John Kelly's Washington

No more 'spiking' and 'killing' in our kinder, gentler newsroom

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By John Kelly
Monday, October 18, 2010

We have a new computer system here in the Washington Post newsroom. Actually, it's a "content management system" or CMS. Because we now showcase our stories - er, content - in so many ways, on so many different platforms, we need a tool that can speed the content wherever it needs to go: the newspaper, the Web, your mobile phone, that chip the government implanted in your brain.

That's what a CMS does. Think of it as one of those Play-Doh accessories where you rotate a wheel and press a lever to extrude the clay in different shapes. Want a long, triangular tube? Schwoop. Want a long, star-shaped tube? Schwoop. Want a long, blog-shaped tube? Schwoop.

This is the fourth or fifth different computer system I've had to learn at The Post, depending on whether you count the one that only lasted a few weeks and then was quietly taken out behind the building and shot. My first system remains my favorite. It was called Rayedit (designed by Raytheon, the makers of the Patriot missile!), and it featured hulking cathode ray tubes sheathed in putty-colored metal and keyboards the size of Samsonite suitcases. The screen displayed in any color you liked, as long as it was green.

It's easy to make fun of computers and the irritation they cause us humans - why is it that every new system takes away an old feature for every new feature it adds? - but soon we adapt. I'm sure eventually I will become as adept at Methode (that's its name) as I was on Rayedit.

But before I do, I feel I should pause and mourn the passing of an old newspaper word. Now that Mthode is here, stories are no longer "spiked."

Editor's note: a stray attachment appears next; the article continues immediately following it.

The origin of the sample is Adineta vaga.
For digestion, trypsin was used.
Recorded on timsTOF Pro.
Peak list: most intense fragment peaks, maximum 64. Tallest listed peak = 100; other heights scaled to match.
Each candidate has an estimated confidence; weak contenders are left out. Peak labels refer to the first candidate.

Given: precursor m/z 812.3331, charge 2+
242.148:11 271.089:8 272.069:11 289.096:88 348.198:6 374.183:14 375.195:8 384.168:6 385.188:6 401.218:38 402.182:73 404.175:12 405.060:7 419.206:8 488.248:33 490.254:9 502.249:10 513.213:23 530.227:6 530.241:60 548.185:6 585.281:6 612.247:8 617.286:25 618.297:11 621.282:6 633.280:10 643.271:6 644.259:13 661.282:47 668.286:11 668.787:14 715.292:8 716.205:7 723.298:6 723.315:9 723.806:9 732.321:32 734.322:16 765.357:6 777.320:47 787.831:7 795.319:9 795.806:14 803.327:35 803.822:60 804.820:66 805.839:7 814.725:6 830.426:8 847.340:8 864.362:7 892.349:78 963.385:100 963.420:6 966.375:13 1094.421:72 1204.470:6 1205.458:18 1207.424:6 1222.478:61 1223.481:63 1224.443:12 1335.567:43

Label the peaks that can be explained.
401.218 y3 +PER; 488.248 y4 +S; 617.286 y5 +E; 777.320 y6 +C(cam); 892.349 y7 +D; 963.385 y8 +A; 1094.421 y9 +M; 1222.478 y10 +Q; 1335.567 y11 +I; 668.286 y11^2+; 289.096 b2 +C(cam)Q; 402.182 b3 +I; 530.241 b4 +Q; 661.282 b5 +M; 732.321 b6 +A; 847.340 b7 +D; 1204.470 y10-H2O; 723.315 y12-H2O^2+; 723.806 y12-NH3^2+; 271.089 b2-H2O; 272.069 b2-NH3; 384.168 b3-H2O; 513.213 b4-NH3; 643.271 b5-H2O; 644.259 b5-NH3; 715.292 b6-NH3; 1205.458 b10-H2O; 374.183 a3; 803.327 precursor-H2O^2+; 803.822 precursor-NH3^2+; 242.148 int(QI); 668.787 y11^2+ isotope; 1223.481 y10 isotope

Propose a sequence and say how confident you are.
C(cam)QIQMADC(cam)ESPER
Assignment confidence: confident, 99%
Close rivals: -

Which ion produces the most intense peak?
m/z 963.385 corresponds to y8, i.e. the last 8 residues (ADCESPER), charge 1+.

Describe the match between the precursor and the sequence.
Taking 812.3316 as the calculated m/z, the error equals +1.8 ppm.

To "spike" a story is to eliminate it before it sees print. It has its origins in a physical act. If you look at old photos of newsrooms from the '30s or '40s, you will see eyeshade-wearing men, their sleeves held up with garters, sitting at long tables. Sticking up from those tables are metal spikes. A story that was insufficient for whatever reason would be smashed atop the spike, the paper perforated and pinioned like a butterfly or the head of a traitor.

We long ago stopped using metal spikes, but the word persisted. In our old computer system, you could dispatch a story by clicking on a drop-down menu, highlighting the word "Spike" and clicking enter. It was a bloodless, digital spiking, but I always got a kick out of knowing the word connected me to journalism's past.

We "killed" stories, too. "I'm killing Mayor17," an editor might say, referring to the story's name and publication date. Or she might say, "Metro dies," referring to a story on the Metro system that appeared briefly on the list of that day's possibilities but, like an embryo too fragile to survive outside its mother's womb, never drew breath.

There is a violence inherent in these terms that I think is entirely appropriate. Life is not a bowl of cherries. Newsrooms are rough places. Journalists can be bastards. Every living thing dies. Such were the thoughts that flickered across my subconscious every time I spiked a story.

Now, however, my drop-down menu doesn't say "Spike." It says "Delete," just like on your computer.

Spike has been spiked.

This will make no difference in the day-to-day operations of The Washington Post. I do think it's symbolic, though. Battered by so many forces, accused of so much perfidy, the mainstream media doesn't want to be seen as violent. And so we become more touchy-feely: Comment in the space below! Send us photos of your kittens! Please! (Oddly, at the same time we lay on the treacle, the rest of the world gets more bitter, the comments we beg for more mean-spirited.)

In "Nineteen Eighty-Four," George Orwell wrote about the Memory Hole, the place where unpleasant facts go to die. It was a metaphor but, in his description, it was a physical thing, too: a flap-covered hole in the wall, into which scrap paper could be dropped, "whereupon it would be whirled away on a current of warm air to the enormous furnaces which were hidden somewhere in the recesses of the building."

Somewhere down there, "spike" is turning to ash.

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